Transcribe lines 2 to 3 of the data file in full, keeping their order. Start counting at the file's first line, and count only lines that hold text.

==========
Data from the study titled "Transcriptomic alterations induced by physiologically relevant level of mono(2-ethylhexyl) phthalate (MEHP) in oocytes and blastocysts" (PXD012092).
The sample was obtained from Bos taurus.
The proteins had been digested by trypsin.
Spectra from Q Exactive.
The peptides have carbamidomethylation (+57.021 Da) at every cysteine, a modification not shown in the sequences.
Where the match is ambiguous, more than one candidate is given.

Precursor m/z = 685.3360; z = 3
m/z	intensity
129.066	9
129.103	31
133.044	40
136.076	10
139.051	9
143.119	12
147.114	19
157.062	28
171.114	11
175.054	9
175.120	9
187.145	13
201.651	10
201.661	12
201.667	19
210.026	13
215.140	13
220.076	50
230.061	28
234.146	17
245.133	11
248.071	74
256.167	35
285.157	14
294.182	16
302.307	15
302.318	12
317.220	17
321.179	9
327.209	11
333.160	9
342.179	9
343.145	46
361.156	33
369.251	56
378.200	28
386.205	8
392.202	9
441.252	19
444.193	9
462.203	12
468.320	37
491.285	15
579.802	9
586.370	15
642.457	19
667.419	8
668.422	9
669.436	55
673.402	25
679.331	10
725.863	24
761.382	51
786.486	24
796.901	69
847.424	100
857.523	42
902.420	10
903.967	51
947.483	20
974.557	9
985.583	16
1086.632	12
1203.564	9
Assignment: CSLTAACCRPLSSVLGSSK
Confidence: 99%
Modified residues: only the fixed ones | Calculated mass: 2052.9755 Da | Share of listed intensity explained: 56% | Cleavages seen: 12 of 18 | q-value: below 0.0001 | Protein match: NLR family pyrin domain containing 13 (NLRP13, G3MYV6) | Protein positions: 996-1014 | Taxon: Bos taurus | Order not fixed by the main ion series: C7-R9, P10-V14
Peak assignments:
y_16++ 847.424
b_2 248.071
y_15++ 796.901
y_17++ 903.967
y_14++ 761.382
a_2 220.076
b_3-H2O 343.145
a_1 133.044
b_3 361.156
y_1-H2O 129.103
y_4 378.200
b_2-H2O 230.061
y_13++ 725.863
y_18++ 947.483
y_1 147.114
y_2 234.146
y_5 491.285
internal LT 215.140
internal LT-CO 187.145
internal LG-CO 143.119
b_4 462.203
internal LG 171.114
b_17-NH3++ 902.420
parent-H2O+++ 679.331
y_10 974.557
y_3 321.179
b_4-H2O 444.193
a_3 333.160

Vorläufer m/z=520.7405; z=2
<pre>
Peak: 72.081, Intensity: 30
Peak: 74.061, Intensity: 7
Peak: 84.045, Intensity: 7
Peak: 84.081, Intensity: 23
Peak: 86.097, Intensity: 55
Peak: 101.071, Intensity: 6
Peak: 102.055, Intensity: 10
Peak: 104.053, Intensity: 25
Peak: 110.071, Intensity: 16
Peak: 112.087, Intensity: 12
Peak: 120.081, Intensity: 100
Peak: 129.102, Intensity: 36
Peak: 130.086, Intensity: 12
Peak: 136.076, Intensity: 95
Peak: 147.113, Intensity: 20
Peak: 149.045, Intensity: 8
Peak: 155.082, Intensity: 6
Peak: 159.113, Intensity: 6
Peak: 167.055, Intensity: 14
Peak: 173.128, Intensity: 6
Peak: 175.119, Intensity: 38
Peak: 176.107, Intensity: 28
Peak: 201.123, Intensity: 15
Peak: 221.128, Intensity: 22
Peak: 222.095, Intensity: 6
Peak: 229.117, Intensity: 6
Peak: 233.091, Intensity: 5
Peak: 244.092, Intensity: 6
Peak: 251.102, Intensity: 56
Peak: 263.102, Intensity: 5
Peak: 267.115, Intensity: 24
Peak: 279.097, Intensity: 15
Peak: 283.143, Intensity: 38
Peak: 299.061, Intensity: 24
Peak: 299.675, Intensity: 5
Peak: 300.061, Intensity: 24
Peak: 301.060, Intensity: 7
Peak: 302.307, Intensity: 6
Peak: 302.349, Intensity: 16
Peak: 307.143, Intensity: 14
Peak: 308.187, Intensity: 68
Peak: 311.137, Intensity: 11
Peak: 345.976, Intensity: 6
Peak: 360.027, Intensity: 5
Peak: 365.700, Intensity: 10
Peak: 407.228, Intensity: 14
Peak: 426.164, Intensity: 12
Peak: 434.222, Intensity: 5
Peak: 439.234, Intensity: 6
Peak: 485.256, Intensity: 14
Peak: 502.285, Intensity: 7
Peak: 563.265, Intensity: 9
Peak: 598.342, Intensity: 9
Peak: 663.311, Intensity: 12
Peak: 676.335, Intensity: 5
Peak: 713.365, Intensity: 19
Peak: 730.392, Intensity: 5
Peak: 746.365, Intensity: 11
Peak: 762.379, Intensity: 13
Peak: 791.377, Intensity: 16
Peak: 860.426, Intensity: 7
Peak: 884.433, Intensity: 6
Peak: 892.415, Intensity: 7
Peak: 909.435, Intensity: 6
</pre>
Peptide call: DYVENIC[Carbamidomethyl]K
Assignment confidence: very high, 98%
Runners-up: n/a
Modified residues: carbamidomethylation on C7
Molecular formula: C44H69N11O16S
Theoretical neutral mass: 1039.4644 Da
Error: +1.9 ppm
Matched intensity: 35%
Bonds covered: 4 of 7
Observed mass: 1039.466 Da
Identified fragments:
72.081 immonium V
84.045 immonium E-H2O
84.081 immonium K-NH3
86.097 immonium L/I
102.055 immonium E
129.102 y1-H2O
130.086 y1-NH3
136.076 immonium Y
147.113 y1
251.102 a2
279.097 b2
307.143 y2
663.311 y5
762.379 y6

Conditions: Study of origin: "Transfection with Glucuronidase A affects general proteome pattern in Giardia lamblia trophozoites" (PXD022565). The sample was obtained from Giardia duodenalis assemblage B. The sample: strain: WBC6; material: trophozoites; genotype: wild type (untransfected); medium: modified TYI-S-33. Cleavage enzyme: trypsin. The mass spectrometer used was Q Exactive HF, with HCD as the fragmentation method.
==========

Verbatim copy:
The sample was obtained from Bos taurus.
The proteins had been digested by trypsin.